MIF Task List
- MIF Task List
LSC ASC Overall Design (Aso, Michimura, (Nakano ?))
Green Lock System (Tatsumi, Ueda)
RTS code implementation (Miyakawa)
Commissioning Planning (Aso)
Vacuum Enclosure & Wiring for In-Vac PDs (Akutsu, Yamamoto)
PD Protection Shutter (Somiya, Akutsu)
Output Mode Cleaner (Somiya, Michimura, Arai)
LSC ASC Overall Design
- Design the signal sensing scheme for LSC/ASC
- Design the overall servo topology of LSC/ASC
- Design the servo filters for LSC/ASC
Frequency Stabilization Servo
The frequency stabilization servo (FSS) is a multi-loop servo system to ultimately stabilize the laser frequency. There are three references used to hierarchically stabilize the laser frequency. The most inner reference is the reference cavity, which serves as the frequency reference at DC. The MC is the second loop, which is ultimately taken over by the CARM loop. Since the FSS loops are high BW, the feedback filters are mostly implemented in analog. Only the part of signals fed back to the mirrors of the MC and ETMs are processed by the digital RTS. The slow thermal control of the laser frequency will also be performed digitally.
- Make a conceptual design of the overall system.
- Calculate requirements (BW, noise) to the components in the servo.
- Design the analog filter circuits.
- Borrow as much as possible from aLIGO design, as usual.
Green Lock System
We should work in collaboration with the IOO group on the practical implementation of the green lock system. Task List:
- Fix the overall design of the green lock system.
- Design practical optical system
- Design necessary analog electronics
RTS code implementation
Implement servo systems with realtime system codes.
- Make RTS models of LSC and ASC systems
- Create MEDM screens
- Create appropriate filters
- Write necessary scripts to lock and adjusts the interferometer
- Simulated plant for above tasks
- Devise the procedures for commissioning
- Man power management
Electronics Circuit Design
Design and manufacturing of necessary electronics circuits for interferometer control.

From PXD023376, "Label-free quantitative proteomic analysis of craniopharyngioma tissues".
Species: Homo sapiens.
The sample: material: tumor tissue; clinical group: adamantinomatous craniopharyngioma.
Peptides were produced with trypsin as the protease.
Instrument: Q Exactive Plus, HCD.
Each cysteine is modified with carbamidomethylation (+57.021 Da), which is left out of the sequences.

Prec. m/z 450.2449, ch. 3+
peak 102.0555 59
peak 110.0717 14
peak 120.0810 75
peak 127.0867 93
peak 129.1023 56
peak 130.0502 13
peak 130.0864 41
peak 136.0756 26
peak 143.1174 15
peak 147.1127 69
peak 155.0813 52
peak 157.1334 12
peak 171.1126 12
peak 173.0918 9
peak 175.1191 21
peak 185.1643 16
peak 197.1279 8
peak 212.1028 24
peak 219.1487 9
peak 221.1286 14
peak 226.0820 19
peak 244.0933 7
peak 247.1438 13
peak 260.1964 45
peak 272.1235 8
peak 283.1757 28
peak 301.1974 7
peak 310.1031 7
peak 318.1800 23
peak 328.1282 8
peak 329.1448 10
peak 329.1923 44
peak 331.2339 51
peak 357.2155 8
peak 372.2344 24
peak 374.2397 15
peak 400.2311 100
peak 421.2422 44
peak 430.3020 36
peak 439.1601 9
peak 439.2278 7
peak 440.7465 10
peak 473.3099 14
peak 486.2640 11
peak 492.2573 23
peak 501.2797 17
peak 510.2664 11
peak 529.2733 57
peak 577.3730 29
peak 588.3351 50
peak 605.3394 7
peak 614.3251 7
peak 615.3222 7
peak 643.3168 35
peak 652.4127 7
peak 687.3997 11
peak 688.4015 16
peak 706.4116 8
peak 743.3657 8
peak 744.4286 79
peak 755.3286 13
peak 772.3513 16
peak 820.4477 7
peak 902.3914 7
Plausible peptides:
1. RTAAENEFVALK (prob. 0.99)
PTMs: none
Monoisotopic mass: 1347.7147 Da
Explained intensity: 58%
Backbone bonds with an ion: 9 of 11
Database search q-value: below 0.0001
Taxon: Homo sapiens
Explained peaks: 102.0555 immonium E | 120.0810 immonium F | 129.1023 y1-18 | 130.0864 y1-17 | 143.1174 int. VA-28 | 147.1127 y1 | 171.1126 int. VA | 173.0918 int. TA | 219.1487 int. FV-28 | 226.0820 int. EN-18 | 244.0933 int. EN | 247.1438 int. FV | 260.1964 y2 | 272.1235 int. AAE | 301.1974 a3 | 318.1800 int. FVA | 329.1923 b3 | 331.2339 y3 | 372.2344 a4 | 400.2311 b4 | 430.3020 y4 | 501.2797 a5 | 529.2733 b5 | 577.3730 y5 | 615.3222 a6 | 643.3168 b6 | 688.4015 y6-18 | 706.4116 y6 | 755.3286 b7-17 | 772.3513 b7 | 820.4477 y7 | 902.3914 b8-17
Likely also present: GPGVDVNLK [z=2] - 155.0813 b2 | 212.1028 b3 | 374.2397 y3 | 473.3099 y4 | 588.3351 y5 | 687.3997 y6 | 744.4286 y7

The tasks include:
- Schematic design (mostly borrow designs from aLIGO)
- PCB design (mostly borrow designs from aLIGO)
- Work with the Analog Electronics Group to manufacture, test, install the circuits
Here is an incomplete list of circuits
- RF PD
- RF QPD
- DC PD for DC readout
- DC PD for Intensity Monitor
- DC QPD
- I-Q demodulator
- LO Distribution
- Whitening Filter
- Variable Gain Amp
- FSS Servo Circuits
- Green Lock Circuits
Vacuum Enclosure & Wiring for In-Vac PDs
Some of the core PDs and QPDs have to be placed inside the vacuum. Those PDs will be put in hermetic enclosures. The wires used to communicate with those PDs have to be also vacuum compatible.
The tasks are:
- Design the airtight enclosures
- Make sure that the heat can escape from the PD.
- Chose appropriate (vacuum compatible) wires for signal and power transmission.
PD Protection Shutter
All the PDs have to be protected against sudden increase of the incident power, for example when the lock is lost. A quick mechanism to deflect the beam path from the PDs is necessary.
The tasks are:
- Calculate the requirements (speed, power, etc).
- Investigate the PD protection mechanisms employed by other groups (aLIGO, aVirgo).
- See if we can borrow those designs.
- If so, adopt the design to KAGRA.
- If not, develop our own design.
Beam handling during All-In-Vac operation
During the science mode, we want to operate solely on the PDs inside the vacuum. There will be no light coming out to the air at all. The main reason for this is to avoid scattering light problems (things in the air vibrate much more at audio frequencies due to accoustic noise). However, this configuration poses some challenges to us.
First of all, all the light power has to be somehow dissipated in the vacuum. Even though the detection chambers (in which the PDs are installed) are at room temperature, we have to make sure that the heat is properly disposed. If the temperature of the PDs change too much during a lock, we may have slow drift problems.
Secondly, beams from the interferometer are extracted out to the air and detected by large range (but more noisy) PDs for lock acquisition. Once the interferometer is locked, we have to close those windows. Just closing the lid is not enough because the lid will generate a heck of scattered light. We have to come up with a way to gracefully shut down the beam going out to the air. Moreover, just damping the beam is not enough at some detection ports. In order to maximize the light power going to the in-vac PDs (to minimize the shot noise), we may want to change the power ratio between the in-air and the in-vac PDs after the lock acquisition. We probably send more power to the air during the lock acquisition, while we want send most of the light to the in-vac PDs after the lock.
- Develop a way to remotely close the optical window without generating scattered light.
- Develop a way to remotely change the power ratio between the beam going to the air and the in-vac PDs.
Output Mode Cleaner
Design, fabrication and commissioning of the Output Mode Cleaner.
- Finalize the conceptual design
- Design the control scheme
- Mechanical Design
- Prototype Test
- Fabrication and commissioning of the final OMC.